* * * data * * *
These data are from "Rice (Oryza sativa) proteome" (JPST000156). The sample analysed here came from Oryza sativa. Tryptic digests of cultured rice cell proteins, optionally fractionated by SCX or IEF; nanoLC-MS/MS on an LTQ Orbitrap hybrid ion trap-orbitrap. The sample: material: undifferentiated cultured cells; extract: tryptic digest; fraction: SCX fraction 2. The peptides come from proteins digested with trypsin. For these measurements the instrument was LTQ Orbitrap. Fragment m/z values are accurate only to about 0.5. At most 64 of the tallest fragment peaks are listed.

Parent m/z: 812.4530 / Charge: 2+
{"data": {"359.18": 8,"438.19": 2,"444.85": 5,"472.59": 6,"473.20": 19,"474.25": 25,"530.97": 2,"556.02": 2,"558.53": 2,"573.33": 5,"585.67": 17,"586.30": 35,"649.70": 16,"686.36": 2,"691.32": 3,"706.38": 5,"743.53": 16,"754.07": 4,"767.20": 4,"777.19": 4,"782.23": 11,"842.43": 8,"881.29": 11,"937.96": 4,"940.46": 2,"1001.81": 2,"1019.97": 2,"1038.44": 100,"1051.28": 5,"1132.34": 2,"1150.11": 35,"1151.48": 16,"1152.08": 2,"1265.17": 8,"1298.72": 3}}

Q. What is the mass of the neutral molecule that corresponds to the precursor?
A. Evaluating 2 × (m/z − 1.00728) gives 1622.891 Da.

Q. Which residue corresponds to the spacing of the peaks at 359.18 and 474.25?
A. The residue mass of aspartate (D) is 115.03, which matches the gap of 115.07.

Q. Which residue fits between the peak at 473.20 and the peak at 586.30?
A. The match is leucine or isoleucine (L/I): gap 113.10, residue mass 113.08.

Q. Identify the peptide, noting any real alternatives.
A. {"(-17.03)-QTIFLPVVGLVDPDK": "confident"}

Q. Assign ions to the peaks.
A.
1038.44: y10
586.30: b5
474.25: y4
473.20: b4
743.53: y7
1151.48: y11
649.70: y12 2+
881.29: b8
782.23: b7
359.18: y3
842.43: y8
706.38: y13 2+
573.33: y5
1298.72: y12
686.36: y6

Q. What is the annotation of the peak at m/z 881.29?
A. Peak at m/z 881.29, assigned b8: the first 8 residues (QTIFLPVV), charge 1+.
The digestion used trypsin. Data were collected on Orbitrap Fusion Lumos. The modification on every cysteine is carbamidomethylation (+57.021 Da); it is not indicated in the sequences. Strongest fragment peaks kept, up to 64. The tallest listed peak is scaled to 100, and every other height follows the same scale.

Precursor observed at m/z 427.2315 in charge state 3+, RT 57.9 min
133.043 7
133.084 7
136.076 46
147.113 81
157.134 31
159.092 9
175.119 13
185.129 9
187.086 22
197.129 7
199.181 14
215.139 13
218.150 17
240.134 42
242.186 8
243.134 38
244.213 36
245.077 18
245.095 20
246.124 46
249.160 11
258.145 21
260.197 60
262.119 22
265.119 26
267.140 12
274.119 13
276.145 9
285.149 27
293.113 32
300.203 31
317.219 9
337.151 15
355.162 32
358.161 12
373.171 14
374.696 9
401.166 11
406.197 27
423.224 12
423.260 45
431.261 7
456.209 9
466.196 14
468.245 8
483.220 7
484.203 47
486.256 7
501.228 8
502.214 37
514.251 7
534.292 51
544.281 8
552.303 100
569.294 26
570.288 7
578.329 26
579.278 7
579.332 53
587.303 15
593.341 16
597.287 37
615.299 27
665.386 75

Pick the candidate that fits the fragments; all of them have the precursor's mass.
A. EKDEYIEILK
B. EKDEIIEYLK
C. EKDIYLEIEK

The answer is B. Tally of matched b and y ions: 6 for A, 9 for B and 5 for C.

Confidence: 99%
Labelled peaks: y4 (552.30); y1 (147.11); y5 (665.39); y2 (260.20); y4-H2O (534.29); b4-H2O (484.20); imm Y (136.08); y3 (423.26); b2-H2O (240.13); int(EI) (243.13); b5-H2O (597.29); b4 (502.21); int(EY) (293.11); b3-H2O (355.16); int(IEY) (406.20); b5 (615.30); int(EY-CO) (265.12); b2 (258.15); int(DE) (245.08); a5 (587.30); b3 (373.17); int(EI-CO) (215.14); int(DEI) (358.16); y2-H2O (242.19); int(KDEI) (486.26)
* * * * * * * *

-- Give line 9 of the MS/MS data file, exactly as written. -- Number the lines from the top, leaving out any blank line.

A. The match is leucine or isoleucine (L/I): gap 113.10, residue mass 113.08.